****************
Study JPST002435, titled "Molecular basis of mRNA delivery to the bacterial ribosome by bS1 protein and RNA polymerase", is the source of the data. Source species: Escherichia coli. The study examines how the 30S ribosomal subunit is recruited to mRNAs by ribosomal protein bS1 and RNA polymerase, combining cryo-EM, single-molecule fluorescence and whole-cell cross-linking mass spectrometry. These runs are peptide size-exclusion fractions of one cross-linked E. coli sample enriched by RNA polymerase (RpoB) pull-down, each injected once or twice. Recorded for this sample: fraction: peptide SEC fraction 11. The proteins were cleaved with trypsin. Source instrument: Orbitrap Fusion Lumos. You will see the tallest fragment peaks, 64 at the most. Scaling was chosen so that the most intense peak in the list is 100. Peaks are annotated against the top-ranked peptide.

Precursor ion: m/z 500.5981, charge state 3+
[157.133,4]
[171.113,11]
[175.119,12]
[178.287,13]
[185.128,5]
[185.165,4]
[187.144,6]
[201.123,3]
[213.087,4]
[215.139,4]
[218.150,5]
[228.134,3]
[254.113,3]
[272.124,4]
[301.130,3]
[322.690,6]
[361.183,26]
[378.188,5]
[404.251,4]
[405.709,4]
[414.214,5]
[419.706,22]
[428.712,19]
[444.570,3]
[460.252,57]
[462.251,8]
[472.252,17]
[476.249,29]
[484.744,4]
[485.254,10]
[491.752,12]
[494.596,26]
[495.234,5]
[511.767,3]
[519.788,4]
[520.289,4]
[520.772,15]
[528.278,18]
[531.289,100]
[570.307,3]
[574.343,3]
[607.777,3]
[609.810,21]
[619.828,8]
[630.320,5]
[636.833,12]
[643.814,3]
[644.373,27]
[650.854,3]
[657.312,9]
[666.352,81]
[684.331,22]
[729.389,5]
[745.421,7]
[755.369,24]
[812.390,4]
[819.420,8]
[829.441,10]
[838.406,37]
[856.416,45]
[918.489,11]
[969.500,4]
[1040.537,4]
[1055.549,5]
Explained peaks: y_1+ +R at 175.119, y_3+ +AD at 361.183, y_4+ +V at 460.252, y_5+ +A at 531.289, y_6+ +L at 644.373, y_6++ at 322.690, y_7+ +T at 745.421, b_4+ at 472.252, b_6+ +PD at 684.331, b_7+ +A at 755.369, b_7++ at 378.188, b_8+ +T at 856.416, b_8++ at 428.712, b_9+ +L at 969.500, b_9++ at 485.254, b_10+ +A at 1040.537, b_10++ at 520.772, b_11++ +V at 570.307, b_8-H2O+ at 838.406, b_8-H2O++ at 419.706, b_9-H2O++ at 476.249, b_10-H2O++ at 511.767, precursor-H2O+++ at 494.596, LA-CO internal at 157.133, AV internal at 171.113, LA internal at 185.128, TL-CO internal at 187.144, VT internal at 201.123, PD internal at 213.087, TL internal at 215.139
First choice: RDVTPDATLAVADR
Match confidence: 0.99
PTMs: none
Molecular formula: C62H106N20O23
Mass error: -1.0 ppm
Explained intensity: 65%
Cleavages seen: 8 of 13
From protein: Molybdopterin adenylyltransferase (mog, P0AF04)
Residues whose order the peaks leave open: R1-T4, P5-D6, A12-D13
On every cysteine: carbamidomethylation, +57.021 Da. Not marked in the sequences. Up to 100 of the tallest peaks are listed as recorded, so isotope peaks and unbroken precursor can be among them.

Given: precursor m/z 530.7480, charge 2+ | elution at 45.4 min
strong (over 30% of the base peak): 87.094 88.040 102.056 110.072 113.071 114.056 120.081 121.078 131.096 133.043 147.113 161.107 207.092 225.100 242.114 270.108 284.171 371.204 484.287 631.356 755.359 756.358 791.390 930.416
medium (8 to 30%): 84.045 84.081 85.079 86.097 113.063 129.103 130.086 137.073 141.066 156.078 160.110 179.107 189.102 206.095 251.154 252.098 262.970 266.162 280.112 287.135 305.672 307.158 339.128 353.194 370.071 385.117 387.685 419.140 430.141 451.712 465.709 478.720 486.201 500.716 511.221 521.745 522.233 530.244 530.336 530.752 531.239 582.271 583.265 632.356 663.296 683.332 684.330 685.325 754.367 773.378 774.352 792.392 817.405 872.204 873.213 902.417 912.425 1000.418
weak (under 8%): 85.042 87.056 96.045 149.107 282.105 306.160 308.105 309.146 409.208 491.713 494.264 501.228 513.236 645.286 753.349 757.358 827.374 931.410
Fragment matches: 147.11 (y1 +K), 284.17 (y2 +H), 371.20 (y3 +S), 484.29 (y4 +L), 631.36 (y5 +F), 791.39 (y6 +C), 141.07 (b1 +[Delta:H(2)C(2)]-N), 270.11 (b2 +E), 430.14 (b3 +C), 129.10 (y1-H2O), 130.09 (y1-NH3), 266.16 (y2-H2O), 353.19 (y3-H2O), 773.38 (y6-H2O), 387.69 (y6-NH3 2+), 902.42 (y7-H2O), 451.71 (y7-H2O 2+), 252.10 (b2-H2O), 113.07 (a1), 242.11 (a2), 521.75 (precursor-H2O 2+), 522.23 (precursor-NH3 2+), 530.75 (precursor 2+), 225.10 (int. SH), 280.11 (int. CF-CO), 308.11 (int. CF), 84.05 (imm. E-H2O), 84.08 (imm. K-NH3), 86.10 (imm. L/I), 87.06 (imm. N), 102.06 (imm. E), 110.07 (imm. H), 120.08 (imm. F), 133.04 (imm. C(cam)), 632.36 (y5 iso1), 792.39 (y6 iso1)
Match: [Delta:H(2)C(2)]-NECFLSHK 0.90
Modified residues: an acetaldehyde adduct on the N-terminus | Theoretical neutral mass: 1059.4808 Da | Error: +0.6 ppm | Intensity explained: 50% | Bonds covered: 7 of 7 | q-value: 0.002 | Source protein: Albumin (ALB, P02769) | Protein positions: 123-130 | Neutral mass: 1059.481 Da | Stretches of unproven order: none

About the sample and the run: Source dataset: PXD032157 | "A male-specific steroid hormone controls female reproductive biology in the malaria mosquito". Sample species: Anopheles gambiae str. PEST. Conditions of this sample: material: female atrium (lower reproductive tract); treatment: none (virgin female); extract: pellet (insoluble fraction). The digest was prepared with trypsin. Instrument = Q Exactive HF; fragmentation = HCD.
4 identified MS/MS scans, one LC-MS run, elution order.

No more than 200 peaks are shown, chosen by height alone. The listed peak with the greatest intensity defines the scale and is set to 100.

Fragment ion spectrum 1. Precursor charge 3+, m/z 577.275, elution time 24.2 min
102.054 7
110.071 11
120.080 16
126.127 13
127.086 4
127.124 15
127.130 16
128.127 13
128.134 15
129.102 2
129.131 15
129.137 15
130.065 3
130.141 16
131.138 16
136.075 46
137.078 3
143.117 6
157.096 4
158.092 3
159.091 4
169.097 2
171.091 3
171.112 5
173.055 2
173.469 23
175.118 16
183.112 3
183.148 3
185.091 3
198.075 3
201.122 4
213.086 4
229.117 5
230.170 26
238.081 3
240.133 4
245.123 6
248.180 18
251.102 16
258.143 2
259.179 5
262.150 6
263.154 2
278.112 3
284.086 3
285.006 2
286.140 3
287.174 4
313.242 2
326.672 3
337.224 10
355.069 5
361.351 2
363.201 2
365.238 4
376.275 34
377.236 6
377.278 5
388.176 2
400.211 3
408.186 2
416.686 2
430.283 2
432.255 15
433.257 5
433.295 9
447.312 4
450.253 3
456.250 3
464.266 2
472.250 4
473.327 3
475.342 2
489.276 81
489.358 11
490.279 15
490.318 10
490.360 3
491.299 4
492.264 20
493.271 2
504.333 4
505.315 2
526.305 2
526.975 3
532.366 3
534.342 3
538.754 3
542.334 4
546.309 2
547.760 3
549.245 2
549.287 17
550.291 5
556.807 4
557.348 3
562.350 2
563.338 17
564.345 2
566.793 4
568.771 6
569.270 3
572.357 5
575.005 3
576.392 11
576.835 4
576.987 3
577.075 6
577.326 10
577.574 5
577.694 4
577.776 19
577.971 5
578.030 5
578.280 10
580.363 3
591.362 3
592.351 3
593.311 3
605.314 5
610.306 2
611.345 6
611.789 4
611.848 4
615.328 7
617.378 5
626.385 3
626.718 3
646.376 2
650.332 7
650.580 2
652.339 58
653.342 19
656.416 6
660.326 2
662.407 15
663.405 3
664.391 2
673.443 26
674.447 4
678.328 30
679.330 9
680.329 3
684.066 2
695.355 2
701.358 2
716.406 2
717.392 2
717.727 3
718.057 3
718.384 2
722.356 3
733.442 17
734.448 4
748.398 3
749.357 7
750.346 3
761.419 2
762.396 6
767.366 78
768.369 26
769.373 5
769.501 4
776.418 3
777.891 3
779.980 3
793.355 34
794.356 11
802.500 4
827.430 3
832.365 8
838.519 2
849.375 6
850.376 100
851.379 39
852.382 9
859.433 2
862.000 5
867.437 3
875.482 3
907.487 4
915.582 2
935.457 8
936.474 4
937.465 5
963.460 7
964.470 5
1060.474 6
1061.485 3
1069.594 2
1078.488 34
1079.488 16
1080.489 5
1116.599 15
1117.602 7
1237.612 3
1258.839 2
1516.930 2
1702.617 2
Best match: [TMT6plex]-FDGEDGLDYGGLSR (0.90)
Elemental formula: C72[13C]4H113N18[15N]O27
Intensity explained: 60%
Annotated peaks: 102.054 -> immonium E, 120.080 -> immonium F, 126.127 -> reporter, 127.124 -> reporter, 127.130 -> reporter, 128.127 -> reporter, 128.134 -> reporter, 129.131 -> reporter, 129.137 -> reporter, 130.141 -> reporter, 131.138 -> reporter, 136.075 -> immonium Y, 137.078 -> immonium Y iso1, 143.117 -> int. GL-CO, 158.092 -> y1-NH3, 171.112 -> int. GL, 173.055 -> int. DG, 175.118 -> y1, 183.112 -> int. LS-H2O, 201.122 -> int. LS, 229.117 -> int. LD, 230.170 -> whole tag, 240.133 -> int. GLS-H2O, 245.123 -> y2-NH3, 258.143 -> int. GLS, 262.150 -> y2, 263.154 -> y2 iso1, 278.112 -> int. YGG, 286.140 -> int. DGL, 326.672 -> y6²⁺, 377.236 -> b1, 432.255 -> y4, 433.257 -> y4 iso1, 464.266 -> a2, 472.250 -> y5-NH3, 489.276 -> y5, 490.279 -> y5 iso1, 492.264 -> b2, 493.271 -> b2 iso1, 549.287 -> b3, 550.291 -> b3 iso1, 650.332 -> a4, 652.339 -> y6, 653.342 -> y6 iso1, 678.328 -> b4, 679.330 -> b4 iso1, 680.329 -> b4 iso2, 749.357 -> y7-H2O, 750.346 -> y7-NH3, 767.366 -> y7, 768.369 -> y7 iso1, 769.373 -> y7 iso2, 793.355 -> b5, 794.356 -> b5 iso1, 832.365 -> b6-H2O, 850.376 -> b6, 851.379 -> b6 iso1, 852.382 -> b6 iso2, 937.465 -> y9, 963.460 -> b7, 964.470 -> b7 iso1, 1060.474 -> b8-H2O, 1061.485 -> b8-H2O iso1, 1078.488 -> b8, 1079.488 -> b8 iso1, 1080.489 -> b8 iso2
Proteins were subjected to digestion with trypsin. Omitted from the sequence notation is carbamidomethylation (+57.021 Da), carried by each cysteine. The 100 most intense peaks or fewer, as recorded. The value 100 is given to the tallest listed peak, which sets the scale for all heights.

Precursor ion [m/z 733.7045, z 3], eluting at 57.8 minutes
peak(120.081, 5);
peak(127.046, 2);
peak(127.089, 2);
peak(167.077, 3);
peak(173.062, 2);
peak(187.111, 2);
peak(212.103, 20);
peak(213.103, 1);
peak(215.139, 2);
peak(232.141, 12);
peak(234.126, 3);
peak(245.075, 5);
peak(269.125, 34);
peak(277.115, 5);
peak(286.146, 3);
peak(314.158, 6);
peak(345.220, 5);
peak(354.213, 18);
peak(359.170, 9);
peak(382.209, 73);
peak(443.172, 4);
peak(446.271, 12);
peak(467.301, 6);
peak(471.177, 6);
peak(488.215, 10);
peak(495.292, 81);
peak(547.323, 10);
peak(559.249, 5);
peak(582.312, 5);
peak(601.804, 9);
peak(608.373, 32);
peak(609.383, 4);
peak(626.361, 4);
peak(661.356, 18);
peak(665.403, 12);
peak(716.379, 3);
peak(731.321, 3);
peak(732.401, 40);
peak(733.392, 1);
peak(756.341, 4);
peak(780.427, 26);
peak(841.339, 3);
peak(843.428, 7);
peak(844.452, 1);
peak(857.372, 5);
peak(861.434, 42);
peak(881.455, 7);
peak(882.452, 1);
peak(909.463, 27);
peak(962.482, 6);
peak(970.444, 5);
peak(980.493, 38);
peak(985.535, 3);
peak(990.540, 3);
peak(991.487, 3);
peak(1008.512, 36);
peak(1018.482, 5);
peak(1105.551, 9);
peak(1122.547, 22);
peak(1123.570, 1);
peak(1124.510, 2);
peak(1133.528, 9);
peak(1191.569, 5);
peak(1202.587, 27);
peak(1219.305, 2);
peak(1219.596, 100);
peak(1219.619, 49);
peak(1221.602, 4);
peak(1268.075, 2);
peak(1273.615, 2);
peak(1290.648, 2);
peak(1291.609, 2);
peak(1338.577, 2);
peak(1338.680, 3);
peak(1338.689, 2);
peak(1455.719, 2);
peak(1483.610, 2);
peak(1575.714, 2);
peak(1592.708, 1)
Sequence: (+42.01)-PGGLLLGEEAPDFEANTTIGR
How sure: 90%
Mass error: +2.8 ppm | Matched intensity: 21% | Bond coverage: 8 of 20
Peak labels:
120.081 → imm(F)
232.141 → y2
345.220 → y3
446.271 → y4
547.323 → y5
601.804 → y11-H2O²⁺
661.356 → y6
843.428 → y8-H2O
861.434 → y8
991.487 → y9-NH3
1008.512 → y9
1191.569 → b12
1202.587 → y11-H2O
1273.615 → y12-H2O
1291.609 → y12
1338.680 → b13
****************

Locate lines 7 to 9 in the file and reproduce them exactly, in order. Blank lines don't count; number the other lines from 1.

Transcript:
[185.128,5]
[185.165,4]
[187.144,6]